The present invention allows end user authorization using two security mechanisms. The first mechanism, which is discussed below, allows software running on the host computer 102 or the remote computer/server 134 to authenticate the personal key 200. This first mechanism uses a hashing algorithm and a mutually agreed upon secret value known to both the personal key 200 and the entity attempting to authenticate the personal key. The second mechanism, which is discussed later in this disclosure, allows the personal key 200 to authenticate the user who is trying to use the personal key 200. This second mechanism uses a personal identification number (PIN) to help prevent unauthorized use or access in situations where the key has been lost or stolen. As set forth more fully below, the PIN can be entered directly in the personal key 200, thus increasing security by assuring that the PIN is never exposed external to the personal key 200.
A challenge is generated by the application 110, and provided to the hash algorithms 410 accessible to the application 110 and the hash algorithm implemented in the personal key 200. Each hash algorithm applies the challenge and the resident secret to generate a hashed output 412. If the hash algorithms were equivalent and each of the secrets 406A and 406B were the same, the resulting hashed output 412 or digest string in each case should be the same. If the digest strings 412A and 412B compare equal using logic 414 in the application, the personal key 200 is trusted. Further, if the user authentication was verified, the user is trusted as well. One advantage in this authentication system is that the challenge 408 can be transmitted over untrusted media such as the Internet. The secret 406 remains coded in the application 110 or remote server 134 program and in the personal key 200 where it remains without being exposed to network sniffers/snoopers or potentially compromised user interfaces.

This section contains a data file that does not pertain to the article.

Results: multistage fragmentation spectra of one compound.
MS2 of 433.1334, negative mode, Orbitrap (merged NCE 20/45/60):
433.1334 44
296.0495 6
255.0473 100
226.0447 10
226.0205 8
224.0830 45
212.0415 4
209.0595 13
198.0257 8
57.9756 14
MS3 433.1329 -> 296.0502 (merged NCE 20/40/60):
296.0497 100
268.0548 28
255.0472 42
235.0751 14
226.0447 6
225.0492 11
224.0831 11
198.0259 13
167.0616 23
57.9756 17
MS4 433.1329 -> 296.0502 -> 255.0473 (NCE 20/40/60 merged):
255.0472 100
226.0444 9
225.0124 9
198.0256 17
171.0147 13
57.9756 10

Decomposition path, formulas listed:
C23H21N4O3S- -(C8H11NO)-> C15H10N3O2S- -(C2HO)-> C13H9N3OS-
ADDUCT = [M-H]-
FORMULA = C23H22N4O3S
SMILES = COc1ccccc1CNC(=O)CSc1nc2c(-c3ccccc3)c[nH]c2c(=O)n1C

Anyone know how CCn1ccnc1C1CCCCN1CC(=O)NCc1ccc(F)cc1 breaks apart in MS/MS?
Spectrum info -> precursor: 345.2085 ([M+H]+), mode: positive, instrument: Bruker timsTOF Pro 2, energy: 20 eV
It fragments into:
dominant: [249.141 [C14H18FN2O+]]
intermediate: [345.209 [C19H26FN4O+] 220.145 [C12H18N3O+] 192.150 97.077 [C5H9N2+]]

The file system memory resource 324 is fully managed within the application program interface library 260 in either the host computer 102 or the remote server 134. It provides a flexible system for storing, protecting, and retrieving personal key 200 data.
Three file types are implemented, as shown in Table 1 below:
Any variable length string of unsigned characters
Strings that are used as input to cryptographic operations
Data files that have a decrementing counter (e.g. a counter of
16 bits). The counters range from 0 to XFF and are used to
limit the number of times a data file can be read.
These file types can be controlled on a per-file basis, according to Table 2 below:
Never - no
Always - no control
Always - no
The read and write access type controls govern the transfer of files in the personal key 200 to and from the application 110. The crypt access type is used with KEY file types for performing cryptographic operations including the computation of hash values, encrypting, or decrypting data. When set, the controls defined in Table 2 can have one of four attributes listed in Table 3 below:
Always granted, regardless of whether the proper PIN or
MKEY has been supplied to the personal key 200.
Never granted, regardless of whether the proper PIN or
MKEY has been supplied to the personal key 200.
Access is granted if and only if the proper PIN has been
supplied to the personal key 200, and PIN verification is
successful (user authentication).
Access is granted if and only if the proper master key
(MKEY) has been provided to the personal key 200, and
master key verification is successful (super user or security
A global access control register 320 applies to the entire scope of the personal key 200 file system. Nominally, the global access control register 320 is an 8-bit value that is divided into two global access controls as shown in Table 4 below:
Global Access Type
Global File System Access
The create and delete global access types can have one of the four attribute values shown in Table 5 below. The create and delete global controls are enforced by the CreateDir, CreateFile, DeleteDir, DeleteFile, and DeleteAllFiles API calls described in Table 5 below.
Always granted, regardless of whether the proper
PIN or MKEY has been supplied to the personal
Never granted, regardless of whether the proper
PIN or MKEY has been supplied to the personal